D.C. track may be short, but it's long on challenge

High-flying Audi's Biela says Le Mans no tougher

July 21, 2002|By Sandra McKee | Sandra McKee,SUN STAFF

WASHINGTON -- It's such a little racetrack compared to the one they drive at the 24 Hours of Le Mans. Just 1.7 miles, compared to 8.7. Just seven turns compared to double digits.

But when Frank Biela finished his pole-setting qualifying run yesterday -- which will stand as the track record, given this is the first year of the race -- he emerged from his car, wiped the sweat running from his hair and face and declared there is something to be said for the little track.

He said, in fact, that the effort it will take to win the Cadillac Grand Prix today will be as great as the one it takes to win Le Mans, the most prestigious sports car race in the world.

"At Le Mans, there is little sleep for 24 hours, but there are long stretches on the track where you can relax a little bit," he said after earning the pole with a 94.484-mph run in his Audi R8.

"Here, the race is only 2 3/4 hours, not 24, but there will not be a second of relaxing. Physically, I think, it is tougher. Probably tougher than Le Mans."

Tougher than Le Mans?

Some may laugh, but Biela and his Audi teammates have won Le Mans three consecutive years now and they are dominating the American Le Mans Series. So, who should know better?

The scary thing for the other competitors in the LMP 900 class in which Audi races is that while this specially built street course in the parking lots of RFK Stadium is proving to be a surprising challenge, Audi continues to be up to it.

It is a fact that had other teams pondering over what, if anything, they could do about it.

In the Panoz compound, team manager Andy Waldrep had hoped one of his drivers would win the pole, but both Audi factory team cars were faster than the Panoz LMP01s and faster than the Cadillac factory teams and everyone else.

It was a fact that sent Waldrep and his teams and the two Cadillac teams into closed-door debriefings and strategy sessions in an attempt to figure out how to win today's American Le Mans Series race.

"Audi has dominated this series since it has been in it," Waldrep said. "They have deeper resources, more people. They've got 100 people to my 15. Their budget is extremely higher than mine. But we won Sears Point this year, and since they have come in three years ago, we're the only team that has ever beaten them and we've done it seven or eight times."

But they couldn't snag the pole yesterday and that surprised Biela, who said the Panoz cars have two advantages on this track that counts four hair-pin turns among its seven curves.

The Panoz cars do not have turbo engines. They run the big American V-8 motors instead, which means they power out of the corners faster. And, they have good, strong brakes, which means they go into the corners a lot deeper, another advantage.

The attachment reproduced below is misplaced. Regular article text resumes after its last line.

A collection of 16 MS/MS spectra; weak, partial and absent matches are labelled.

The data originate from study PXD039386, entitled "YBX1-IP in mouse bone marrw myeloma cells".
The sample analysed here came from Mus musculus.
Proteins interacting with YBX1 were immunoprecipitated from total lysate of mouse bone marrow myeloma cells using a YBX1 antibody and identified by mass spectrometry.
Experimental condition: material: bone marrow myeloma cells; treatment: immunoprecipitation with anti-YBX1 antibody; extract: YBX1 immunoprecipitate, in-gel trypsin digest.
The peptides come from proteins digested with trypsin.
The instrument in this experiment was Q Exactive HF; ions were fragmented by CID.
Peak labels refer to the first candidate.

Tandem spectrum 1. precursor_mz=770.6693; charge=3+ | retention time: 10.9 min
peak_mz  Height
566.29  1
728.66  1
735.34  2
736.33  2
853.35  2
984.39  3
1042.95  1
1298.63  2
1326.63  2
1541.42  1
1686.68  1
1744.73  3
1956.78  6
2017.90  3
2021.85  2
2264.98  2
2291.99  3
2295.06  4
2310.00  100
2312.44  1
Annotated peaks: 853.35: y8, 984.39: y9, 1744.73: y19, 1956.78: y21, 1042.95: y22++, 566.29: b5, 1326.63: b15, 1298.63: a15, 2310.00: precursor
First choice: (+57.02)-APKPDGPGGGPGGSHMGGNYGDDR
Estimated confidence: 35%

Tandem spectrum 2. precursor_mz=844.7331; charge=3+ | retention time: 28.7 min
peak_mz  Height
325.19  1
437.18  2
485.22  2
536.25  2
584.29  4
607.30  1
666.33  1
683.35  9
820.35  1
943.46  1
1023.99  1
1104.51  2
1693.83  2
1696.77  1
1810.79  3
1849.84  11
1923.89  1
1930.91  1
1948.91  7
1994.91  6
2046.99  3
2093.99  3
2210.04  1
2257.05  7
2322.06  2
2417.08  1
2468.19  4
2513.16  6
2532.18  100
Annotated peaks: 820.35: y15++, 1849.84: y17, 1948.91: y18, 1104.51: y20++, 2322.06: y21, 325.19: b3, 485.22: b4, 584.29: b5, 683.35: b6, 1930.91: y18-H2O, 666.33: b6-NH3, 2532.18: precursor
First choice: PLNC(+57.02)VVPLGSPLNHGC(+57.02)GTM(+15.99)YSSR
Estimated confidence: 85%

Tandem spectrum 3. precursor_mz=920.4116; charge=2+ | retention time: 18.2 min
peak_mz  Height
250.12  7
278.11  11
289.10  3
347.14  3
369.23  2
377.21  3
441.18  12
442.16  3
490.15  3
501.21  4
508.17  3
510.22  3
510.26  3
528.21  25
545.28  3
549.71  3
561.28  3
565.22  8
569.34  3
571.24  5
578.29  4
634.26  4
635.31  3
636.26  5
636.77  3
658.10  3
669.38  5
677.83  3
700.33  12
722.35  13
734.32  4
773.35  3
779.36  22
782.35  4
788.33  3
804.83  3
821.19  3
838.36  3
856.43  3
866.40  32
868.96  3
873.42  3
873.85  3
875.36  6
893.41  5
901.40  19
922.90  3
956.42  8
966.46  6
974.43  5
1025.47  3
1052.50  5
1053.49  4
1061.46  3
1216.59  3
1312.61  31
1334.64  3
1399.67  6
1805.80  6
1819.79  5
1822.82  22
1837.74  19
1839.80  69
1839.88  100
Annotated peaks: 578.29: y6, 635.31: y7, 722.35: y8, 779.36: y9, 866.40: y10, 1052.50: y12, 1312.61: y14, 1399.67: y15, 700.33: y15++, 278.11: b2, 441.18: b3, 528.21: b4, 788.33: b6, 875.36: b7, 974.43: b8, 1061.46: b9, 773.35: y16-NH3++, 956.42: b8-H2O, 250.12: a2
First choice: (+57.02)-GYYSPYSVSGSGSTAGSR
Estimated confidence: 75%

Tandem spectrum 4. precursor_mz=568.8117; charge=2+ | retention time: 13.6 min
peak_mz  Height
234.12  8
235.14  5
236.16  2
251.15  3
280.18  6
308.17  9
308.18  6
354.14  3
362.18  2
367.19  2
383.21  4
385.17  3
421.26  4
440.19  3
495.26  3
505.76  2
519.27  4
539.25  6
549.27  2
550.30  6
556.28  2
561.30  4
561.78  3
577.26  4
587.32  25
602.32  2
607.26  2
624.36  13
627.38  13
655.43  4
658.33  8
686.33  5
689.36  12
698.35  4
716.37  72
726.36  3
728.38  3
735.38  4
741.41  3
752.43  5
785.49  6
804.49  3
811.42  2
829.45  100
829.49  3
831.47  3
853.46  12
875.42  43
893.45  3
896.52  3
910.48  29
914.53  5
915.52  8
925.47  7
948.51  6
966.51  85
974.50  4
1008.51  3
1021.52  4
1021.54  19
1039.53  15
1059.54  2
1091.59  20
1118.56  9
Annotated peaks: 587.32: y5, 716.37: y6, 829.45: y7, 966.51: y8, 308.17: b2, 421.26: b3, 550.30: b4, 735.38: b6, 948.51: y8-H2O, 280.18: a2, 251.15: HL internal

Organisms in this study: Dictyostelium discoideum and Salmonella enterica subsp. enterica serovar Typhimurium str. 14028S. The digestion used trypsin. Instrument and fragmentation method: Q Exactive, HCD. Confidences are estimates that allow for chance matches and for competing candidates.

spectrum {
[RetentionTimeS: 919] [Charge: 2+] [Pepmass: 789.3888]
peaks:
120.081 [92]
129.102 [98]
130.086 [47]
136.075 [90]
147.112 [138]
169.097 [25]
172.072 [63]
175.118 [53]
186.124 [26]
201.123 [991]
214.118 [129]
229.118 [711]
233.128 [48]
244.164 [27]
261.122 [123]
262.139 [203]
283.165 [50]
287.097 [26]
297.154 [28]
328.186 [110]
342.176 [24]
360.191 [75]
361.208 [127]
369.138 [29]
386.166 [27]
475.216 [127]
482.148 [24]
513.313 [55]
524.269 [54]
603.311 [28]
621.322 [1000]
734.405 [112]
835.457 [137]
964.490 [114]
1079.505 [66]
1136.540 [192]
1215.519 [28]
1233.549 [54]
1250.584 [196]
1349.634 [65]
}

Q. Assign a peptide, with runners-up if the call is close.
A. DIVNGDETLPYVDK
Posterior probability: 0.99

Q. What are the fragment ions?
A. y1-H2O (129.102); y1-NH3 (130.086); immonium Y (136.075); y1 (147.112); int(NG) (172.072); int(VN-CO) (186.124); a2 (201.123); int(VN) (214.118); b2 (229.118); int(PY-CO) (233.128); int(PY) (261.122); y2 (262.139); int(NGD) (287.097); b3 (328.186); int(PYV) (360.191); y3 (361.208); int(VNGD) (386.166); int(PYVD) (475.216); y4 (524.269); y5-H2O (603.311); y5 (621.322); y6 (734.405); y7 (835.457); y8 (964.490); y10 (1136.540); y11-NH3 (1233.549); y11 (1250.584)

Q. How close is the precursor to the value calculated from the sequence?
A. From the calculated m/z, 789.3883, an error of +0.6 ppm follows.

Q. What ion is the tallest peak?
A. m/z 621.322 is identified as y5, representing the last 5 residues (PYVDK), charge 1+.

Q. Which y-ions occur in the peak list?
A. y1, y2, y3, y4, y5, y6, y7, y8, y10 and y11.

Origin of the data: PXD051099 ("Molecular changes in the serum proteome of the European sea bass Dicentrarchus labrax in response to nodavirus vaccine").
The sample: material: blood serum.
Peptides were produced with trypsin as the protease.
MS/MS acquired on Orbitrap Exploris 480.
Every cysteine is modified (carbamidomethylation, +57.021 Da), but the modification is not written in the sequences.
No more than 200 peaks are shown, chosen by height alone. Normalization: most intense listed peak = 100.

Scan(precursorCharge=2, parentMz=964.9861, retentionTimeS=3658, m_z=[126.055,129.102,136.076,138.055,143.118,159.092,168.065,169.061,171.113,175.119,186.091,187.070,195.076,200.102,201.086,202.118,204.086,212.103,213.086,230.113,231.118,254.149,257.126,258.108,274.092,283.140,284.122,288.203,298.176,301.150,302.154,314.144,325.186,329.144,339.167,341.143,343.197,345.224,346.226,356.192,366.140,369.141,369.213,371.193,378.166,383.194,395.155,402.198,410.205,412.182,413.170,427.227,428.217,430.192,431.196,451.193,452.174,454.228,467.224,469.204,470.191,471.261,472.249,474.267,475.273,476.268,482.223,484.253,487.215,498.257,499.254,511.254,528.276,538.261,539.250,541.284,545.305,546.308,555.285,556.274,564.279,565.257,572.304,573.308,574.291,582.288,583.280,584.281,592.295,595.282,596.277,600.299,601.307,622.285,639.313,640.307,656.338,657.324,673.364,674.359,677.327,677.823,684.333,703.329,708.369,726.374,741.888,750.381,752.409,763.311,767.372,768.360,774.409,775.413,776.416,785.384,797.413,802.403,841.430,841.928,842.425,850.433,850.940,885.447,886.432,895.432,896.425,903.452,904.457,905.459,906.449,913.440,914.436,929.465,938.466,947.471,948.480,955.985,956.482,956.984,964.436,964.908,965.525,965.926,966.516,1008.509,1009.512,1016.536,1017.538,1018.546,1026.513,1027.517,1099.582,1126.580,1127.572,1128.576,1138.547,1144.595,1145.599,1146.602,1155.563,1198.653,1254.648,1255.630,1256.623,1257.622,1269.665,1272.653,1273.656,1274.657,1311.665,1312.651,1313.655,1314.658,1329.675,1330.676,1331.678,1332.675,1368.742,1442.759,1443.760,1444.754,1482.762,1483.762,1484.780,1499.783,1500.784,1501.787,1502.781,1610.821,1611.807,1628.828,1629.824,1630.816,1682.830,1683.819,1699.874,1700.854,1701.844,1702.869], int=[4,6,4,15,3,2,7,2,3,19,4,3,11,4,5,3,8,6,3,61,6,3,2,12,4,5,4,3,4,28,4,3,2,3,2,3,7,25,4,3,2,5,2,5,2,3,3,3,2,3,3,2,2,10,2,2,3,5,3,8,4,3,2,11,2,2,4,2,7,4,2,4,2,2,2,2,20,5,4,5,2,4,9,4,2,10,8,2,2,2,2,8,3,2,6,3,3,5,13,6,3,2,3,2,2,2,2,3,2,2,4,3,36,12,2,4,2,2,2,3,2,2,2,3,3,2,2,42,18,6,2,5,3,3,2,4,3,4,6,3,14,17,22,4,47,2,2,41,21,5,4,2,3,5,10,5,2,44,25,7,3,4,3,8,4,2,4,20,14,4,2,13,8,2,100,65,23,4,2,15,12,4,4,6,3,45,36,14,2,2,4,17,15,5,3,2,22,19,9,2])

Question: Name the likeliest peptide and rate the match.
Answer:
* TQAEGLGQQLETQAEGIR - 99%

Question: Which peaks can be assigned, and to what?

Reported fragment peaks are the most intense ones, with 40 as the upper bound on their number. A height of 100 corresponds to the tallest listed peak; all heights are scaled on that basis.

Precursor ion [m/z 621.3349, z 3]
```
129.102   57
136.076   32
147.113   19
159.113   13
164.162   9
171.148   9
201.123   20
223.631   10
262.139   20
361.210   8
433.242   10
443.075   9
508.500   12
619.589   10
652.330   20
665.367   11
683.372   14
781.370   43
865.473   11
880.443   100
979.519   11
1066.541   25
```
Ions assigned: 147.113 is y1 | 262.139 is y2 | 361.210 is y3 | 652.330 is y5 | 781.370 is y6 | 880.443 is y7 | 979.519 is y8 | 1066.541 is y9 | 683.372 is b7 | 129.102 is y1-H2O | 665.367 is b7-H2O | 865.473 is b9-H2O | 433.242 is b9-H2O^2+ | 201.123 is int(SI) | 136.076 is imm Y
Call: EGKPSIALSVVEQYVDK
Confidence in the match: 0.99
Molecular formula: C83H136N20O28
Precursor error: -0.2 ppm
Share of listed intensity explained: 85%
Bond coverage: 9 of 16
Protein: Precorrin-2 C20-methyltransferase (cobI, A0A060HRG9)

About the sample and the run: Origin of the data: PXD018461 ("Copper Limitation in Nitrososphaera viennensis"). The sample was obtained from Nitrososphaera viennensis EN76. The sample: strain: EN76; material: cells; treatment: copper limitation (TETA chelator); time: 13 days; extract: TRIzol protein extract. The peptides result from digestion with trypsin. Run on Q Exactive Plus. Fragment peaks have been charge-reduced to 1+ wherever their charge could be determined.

"I thought we would have had more problems because Panoz is good in the corners," Biela said. "I think they are very close."

Starting beside Biela today will be the Audi R8 team car driven by Rinaldo Capello and Tom Kristensen (94.447 mph). On the inside of the second row, the Panoz LMP01 of David Brabham and Jan Magnussen (93.814 mph) will start third and beside that will be the third Audi R8, campaigned by Johnny Herbert and Stefan Johansson (93.814 mph).

Jon Field earned the top starting position in the LMP675 class in his Lola EX257/AER MG at 90.621 mph. In the GTS class, Ron Fellows was fastest with a lap of 86.870 mph in his Chevrolet Corvette C5-R. And in the GT class, Sascha Maassen took top honors with a run of 82.033 mph.

"We're significantly closer to the Audis than we have been," said Panoz's Waldrep. "I thought we'd be a little better today, but I didn't think they'd be quite as good as they were. They've worked hard to overcome our advantages."

In trying to beat Audi, the Panoz team must overcome not only Audi's advantages, but its own problems with grip on the track. "The tail end is a little fishy," Waldrep said. "It has been like that everywhere we go."

Across the way, under the large white Cadillac tents, team manager Bill Harris shrugged when asked how Cadillac could beat Audi.

"We just have to keep trying," he said. The Cadillac Northstar LMP02 will be running in only its third race. The team's technical director, Nigel Stroud, believes it will develop into a car capable of being as good as the Audi.

In a race, anything can happen, because winning takes a near-perfect performance from car, driver and pit crew. And some circumstantial luck.

Cadillac, however, is not counting on luck.

"We'll have two alternative strategies," said Julian Randles, who oversees the American Cadillac racing operation. "But the problem is those strategies get thrown out when yellows [caution flags] come out and we know no matter what we plan the yellows won't be at the right time for us because they never are.

"But we're going to try to plan how to do the impossible."

How to beat Audi.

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